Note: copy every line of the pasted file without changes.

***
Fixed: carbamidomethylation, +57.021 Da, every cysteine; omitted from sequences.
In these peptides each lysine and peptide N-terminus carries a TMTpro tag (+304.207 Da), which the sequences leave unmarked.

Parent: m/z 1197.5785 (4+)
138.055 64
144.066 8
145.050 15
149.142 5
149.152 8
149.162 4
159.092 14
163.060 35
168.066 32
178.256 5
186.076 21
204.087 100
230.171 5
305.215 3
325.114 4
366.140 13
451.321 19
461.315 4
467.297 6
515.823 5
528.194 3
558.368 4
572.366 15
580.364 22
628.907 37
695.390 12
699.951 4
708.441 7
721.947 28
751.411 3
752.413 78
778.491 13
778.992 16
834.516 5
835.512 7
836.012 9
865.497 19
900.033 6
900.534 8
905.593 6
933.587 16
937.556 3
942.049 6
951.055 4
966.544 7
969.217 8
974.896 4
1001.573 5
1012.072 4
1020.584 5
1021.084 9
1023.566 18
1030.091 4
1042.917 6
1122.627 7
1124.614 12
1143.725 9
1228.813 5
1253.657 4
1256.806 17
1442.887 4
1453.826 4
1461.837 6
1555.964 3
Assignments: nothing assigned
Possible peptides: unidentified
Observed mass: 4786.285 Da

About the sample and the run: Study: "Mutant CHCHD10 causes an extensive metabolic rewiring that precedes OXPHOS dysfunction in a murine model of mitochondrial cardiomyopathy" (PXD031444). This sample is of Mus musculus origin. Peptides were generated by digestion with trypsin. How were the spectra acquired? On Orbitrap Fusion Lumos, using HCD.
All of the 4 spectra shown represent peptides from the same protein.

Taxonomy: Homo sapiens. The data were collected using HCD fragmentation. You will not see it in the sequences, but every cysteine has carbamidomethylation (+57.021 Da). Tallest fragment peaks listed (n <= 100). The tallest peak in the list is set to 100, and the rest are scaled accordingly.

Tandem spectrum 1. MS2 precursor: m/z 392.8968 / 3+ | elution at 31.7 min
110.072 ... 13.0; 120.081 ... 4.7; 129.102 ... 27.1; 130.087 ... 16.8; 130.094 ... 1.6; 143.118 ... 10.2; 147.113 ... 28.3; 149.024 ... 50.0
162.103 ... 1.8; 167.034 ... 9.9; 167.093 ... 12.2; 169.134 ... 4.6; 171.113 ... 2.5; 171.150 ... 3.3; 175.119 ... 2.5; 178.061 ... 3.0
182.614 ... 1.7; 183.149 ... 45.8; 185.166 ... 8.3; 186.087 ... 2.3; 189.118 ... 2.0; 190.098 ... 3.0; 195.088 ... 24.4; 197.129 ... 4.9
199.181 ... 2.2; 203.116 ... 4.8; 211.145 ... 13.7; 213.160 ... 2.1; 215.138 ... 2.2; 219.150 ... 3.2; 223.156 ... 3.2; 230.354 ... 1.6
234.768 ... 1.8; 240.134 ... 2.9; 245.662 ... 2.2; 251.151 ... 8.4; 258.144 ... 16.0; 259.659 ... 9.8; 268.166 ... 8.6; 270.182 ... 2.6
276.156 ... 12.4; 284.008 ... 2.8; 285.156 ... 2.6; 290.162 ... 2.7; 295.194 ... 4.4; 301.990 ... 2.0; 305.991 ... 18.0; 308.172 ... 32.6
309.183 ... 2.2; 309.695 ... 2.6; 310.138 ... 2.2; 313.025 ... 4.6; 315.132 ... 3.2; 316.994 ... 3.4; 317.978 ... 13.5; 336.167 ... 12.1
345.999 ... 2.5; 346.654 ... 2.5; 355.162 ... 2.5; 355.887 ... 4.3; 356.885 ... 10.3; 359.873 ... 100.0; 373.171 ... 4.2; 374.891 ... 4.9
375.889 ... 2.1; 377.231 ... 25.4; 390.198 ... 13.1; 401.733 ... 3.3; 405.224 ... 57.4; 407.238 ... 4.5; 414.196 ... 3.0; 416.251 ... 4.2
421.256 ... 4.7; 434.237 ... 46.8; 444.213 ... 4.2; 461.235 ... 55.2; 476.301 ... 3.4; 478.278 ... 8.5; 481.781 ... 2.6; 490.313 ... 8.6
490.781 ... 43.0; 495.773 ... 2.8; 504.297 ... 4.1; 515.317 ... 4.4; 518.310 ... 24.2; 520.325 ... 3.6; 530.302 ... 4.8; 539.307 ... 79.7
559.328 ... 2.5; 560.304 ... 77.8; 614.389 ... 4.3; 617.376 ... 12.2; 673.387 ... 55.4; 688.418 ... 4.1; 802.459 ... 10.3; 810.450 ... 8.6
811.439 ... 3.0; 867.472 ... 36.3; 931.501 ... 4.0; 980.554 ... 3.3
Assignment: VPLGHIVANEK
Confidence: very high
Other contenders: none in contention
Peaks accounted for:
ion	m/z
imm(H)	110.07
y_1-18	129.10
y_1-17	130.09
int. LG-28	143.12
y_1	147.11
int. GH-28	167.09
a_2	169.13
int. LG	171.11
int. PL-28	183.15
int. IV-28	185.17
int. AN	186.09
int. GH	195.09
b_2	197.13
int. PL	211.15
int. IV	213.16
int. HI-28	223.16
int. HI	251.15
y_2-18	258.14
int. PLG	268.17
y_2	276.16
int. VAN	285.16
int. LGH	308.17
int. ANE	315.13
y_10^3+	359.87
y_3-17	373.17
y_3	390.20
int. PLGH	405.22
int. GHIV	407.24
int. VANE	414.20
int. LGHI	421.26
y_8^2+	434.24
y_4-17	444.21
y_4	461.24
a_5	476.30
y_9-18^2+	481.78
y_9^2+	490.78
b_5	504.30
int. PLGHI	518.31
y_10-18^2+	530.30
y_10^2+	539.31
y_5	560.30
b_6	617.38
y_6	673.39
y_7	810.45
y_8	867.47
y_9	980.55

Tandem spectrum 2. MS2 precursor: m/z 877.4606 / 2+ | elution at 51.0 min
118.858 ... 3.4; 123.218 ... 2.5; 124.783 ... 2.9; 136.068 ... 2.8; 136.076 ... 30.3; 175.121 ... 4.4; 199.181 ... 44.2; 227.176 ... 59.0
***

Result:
Fixed: carbamidomethylation, +57.021 Da, every cysteine; omitted from sequences.
In these peptides each lysine and peptide N-terminus carries a TMTpro tag (+304.207 Da), which the sequences leave unmarked.

Parent: m/z 1197.5785 (4+)
138.055 64
144.066 8
145.050 15
149.142 5
149.152 8
149.162 4
159.092 14
163.060 35
168.066 32
178.256 5
186.076 21
204.087 100
230.171 5
305.215 3
325.114 4
366.140 13
451.321 19
461.315 4
467.297 6
515.823 5
528.194 3
558.368 4
572.366 15
580.364 22
628.907 37
695.390 12
699.951 4
708.441 7
721.947 28
751.411 3
752.413 78
778.491 13
778.992 16
834.516 5
835.512 7
836.012 9
865.497 19
900.033 6
900.534 8
905.593 6
933.587 16
937.556 3
942.049 6
951.055 4
966.544 7
969.217 8
974.896 4
1001.573 5
1012.072 4
1020.584 5
1021.084 9
1023.566 18
1030.091 4
1042.917 6
1122.627 7
1124.614 12
1143.725 9
1228.813 5
1253.657 4
1256.806 17
1442.887 4
1453.826 4
1461.837 6
1555.964 3
Assignments: nothing assigned
Possible peptides: unidentified
Observed mass: 4786.285 Da

About the sample and the run: Study: "Mutant CHCHD10 causes an extensive metabolic rewiring that precedes OXPHOS dysfunction in a murine model of mitochondrial cardiomyopathy" (PXD031444). This sample is of Mus musculus origin. Peptides were generated by digestion with trypsin. How were the spectra acquired? On Orbitrap Fusion Lumos, using HCD.
All of the 4 spectra shown represent peptides from the same protein.

Taxonomy: Homo sapiens. The data were collected using HCD fragmentation. You will not see it in the sequences, but every cysteine has carbamidomethylation (+57.021 Da). Tallest fragment peaks listed (n <= 100). The tallest peak in the list is set to 100, and the rest are scaled accordingly.

Tandem spectrum 1. MS2 precursor: m/z 392.8968 / 3+ | elution at 31.7 min
110.072 ... 13.0; 120.081 ... 4.7; 129.102 ... 27.1; 130.087 ... 16.8; 130.094 ... 1.6; 143.118 ... 10.2; 147.113 ... 28.3; 149.024 ... 50.0
162.103 ... 1.8; 167.034 ... 9.9; 167.093 ... 12.2; 169.134 ... 4.6; 171.113 ... 2.5; 171.150 ... 3.3; 175.119 ... 2.5; 178.061 ... 3.0
182.614 ... 1.7; 183.149 ... 45.8; 185.166 ... 8.3; 186.087 ... 2.3; 189.118 ... 2.0; 190.098 ... 3.0; 195.088 ... 24.4; 197.129 ... 4.9
199.181 ... 2.2; 203.116 ... 4.8; 211.145 ... 13.7; 213.160 ... 2.1; 215.138 ... 2.2; 219.150 ... 3.2; 223.156 ... 3.2; 230.354 ... 1.6
234.768 ... 1.8; 240.134 ... 2.9; 245.662 ... 2.2; 251.151 ... 8.4; 258.144 ... 16.0; 259.659 ... 9.8; 268.166 ... 8.6; 270.182 ... 2.6
276.156 ... 12.4; 284.008 ... 2.8; 285.156 ... 2.6; 290.162 ... 2.7; 295.194 ... 4.4; 301.990 ... 2.0; 305.991 ... 18.0; 308.172 ... 32.6
309.183 ... 2.2; 309.695 ... 2.6; 310.138 ... 2.2; 313.025 ... 4.6; 315.132 ... 3.2; 316.994 ... 3.4; 317.978 ... 13.5; 336.167 ... 12.1
345.999 ... 2.5; 346.654 ... 2.5; 355.162 ... 2.5; 355.887 ... 4.3; 356.885 ... 10.3; 359.873 ... 100.0; 373.171 ... 4.2; 374.891 ... 4.9
375.889 ... 2.1; 377.231 ... 25.4; 390.198 ... 13.1; 401.733 ... 3.3; 405.224 ... 57.4; 407.238 ... 4.5; 414.196 ... 3.0; 416.251 ... 4.2
421.256 ... 4.7; 434.237 ... 46.8; 444.213 ... 4.2; 461.235 ... 55.2; 476.301 ... 3.4; 478.278 ... 8.5; 481.781 ... 2.6; 490.313 ... 8.6
490.781 ... 43.0; 495.773 ... 2.8; 504.297 ... 4.1; 515.317 ... 4.4; 518.310 ... 24.2; 520.325 ... 3.6; 530.302 ... 4.8; 539.307 ... 79.7
559.328 ... 2.5; 560.304 ... 77.8; 614.389 ... 4.3; 617.376 ... 12.2; 673.387 ... 55.4; 688.418 ... 4.1; 802.459 ... 10.3; 810.450 ... 8.6
811.439 ... 3.0; 867.472 ... 36.3; 931.501 ... 4.0; 980.554 ... 3.3
Assignment: VPLGHIVANEK
Confidence: very high
Other contenders: none in contention
Peaks accounted for:
ion	m/z
imm(H)	110.07
y_1-18	129.10
y_1-17	130.09
int. LG-28	143.12
y_1	147.11
int. GH-28	167.09
a_2	169.13
int. LG	171.11
int. PL-28	183.15
int. IV-28	185.17
int. AN	186.09
int. GH	195.09
b_2	197.13
int. PL	211.15
int. IV	213.16
int. HI-28	223.16
int. HI	251.15
y_2-18	258.14
int. PLG	268.17
y_2	276.16
int. VAN	285.16
int. LGH	308.17
int. ANE	315.13
y_10^3+	359.87
y_3-17	373.17
y_3	390.20
int. PLGH	405.22
int. GHIV	407.24
int. VANE	414.20
int. LGHI	421.26
y_8^2+	434.24
y_4-17	444.21
y_4	461.24
a_5	476.30
y_9-18^2+	481.78
y_9^2+	490.78
b_5	504.30
int. PLGHI	518.31
y_10-18^2+	530.30
y_10^2+	539.31
y_5	560.30
b_6	617.38
y_6	673.39
y_7	810.45
y_8	867.47
y_9	980.55

Tandem spectrum 2. MS2 precursor: m/z 877.4606 / 2+ | elution at 51.0 min
118.858 ... 3.4; 123.218 ... 2.5; 124.783 ... 2.9; 136.068 ... 2.8; 136.076 ... 30.3; 175.121 ... 4.4; 199.181 ... 44.2; 227.176 ... 59.0